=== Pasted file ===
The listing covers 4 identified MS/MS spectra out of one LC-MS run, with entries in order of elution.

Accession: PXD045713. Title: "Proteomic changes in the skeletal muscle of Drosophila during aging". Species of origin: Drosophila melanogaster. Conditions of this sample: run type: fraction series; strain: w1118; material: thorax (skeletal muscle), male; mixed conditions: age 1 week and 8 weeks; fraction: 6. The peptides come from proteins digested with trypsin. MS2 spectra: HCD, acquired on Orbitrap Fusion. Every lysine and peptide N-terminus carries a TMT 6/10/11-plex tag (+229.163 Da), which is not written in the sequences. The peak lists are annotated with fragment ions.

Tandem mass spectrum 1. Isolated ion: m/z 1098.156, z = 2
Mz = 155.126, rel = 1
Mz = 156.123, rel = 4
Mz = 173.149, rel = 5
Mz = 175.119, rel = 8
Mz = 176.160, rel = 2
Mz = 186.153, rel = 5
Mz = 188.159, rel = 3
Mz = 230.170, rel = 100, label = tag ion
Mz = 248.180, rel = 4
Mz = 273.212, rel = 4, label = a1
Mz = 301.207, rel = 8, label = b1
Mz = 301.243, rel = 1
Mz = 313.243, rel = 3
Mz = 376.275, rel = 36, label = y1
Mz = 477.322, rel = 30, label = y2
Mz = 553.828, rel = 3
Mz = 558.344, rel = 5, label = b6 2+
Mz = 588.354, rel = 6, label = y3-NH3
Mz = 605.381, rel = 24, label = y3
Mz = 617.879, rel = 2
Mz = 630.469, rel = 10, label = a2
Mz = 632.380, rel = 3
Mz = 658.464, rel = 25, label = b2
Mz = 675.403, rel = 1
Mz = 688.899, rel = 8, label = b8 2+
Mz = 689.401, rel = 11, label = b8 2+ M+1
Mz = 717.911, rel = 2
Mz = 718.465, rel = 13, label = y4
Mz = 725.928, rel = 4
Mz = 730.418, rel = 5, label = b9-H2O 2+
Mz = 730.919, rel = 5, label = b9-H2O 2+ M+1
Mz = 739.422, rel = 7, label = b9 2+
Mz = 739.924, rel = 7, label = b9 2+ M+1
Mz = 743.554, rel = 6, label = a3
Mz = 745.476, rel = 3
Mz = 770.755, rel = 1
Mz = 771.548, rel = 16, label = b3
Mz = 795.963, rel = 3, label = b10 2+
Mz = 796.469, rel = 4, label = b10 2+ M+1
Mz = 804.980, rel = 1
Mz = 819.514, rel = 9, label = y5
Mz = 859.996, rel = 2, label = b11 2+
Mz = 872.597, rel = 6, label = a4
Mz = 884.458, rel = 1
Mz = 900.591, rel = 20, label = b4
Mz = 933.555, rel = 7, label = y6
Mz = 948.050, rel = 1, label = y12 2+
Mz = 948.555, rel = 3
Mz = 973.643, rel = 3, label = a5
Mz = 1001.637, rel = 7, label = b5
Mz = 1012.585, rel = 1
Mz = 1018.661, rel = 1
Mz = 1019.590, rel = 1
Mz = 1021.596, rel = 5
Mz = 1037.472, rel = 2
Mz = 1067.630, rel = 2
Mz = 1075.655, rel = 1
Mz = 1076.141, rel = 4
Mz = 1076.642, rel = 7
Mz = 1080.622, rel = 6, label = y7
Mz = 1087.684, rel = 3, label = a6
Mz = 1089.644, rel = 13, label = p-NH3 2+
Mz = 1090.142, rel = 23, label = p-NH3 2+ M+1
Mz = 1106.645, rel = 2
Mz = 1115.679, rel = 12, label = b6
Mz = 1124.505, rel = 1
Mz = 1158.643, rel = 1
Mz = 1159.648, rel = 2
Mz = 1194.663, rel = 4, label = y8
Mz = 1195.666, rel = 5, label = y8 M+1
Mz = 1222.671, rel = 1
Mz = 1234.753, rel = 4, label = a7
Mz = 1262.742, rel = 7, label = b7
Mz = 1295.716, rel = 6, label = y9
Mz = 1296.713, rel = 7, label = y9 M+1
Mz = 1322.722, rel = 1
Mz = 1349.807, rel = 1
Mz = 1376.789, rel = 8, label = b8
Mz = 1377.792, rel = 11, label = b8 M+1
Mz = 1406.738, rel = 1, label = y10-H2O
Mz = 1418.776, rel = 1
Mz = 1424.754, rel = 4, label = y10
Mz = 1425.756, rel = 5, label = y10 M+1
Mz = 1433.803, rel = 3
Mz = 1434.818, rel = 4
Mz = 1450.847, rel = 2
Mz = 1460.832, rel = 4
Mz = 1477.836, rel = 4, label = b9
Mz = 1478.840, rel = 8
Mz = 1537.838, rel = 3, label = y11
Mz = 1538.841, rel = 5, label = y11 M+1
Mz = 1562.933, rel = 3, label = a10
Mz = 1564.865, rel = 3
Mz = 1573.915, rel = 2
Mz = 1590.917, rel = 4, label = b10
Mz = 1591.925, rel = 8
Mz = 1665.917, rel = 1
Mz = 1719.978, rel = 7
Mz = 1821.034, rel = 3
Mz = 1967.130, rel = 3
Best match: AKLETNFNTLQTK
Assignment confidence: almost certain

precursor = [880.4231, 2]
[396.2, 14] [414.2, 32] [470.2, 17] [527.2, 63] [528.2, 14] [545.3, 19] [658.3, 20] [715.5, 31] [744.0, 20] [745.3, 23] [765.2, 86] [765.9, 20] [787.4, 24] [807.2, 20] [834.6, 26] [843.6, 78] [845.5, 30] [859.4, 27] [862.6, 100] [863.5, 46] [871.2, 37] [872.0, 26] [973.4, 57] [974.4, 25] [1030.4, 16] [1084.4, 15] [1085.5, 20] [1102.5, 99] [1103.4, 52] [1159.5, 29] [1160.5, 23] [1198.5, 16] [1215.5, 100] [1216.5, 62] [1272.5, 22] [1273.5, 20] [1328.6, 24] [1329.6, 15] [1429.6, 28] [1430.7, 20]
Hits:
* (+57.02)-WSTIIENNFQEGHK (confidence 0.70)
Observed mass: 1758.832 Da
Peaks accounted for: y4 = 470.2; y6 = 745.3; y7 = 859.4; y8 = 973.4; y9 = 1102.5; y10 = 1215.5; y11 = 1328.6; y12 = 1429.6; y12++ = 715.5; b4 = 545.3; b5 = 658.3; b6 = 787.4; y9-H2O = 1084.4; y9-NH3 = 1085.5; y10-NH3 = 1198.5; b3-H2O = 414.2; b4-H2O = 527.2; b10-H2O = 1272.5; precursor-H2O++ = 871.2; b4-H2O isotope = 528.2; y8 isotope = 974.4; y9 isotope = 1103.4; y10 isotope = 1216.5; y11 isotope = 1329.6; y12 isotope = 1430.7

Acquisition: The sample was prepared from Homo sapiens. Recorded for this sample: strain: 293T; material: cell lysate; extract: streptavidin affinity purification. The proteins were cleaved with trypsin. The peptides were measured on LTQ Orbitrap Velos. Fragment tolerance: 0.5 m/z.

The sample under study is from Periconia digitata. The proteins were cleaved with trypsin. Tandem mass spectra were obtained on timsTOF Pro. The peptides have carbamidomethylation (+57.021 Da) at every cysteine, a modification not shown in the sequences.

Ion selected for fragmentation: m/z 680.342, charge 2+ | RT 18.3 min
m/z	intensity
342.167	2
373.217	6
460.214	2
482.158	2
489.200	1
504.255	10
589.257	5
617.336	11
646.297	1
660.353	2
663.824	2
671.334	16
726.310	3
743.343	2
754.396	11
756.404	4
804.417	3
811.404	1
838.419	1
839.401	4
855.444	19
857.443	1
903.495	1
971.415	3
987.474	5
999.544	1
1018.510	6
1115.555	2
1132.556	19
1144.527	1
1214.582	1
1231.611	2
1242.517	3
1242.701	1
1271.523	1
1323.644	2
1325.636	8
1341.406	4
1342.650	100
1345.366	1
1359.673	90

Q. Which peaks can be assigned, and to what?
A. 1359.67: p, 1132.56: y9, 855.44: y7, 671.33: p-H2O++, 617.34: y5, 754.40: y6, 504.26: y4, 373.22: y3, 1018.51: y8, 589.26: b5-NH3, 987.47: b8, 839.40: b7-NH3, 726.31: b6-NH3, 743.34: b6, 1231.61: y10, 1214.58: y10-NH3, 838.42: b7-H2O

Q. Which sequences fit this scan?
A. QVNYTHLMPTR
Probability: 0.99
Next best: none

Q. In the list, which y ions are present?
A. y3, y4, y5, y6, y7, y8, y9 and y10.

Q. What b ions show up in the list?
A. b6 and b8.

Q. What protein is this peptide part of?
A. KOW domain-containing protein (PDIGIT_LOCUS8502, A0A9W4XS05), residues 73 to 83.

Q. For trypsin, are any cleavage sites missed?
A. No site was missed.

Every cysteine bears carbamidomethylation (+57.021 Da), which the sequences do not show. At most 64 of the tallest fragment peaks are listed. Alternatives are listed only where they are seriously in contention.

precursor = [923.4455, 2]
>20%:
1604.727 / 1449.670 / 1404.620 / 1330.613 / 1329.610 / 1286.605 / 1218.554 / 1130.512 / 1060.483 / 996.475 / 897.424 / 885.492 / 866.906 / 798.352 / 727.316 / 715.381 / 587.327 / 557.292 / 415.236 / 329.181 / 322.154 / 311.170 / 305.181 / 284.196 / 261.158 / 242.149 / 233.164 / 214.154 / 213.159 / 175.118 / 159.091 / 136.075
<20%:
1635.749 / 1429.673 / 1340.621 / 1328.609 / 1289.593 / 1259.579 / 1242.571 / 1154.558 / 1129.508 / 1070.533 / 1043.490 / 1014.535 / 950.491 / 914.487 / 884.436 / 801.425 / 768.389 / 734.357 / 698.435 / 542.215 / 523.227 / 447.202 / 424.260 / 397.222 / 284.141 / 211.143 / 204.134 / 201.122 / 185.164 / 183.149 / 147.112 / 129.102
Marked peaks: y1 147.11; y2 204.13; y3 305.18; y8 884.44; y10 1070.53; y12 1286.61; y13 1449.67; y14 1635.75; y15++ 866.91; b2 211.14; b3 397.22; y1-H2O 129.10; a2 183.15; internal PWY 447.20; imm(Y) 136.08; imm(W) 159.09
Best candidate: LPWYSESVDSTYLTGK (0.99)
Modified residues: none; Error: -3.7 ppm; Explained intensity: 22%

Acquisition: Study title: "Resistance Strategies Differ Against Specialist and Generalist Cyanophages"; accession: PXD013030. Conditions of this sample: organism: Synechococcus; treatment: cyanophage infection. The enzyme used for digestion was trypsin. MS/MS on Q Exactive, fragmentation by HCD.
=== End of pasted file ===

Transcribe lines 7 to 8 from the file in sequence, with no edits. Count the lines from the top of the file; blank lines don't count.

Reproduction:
Mz = 175.119, rel = 8
Mz = 176.160, rel = 2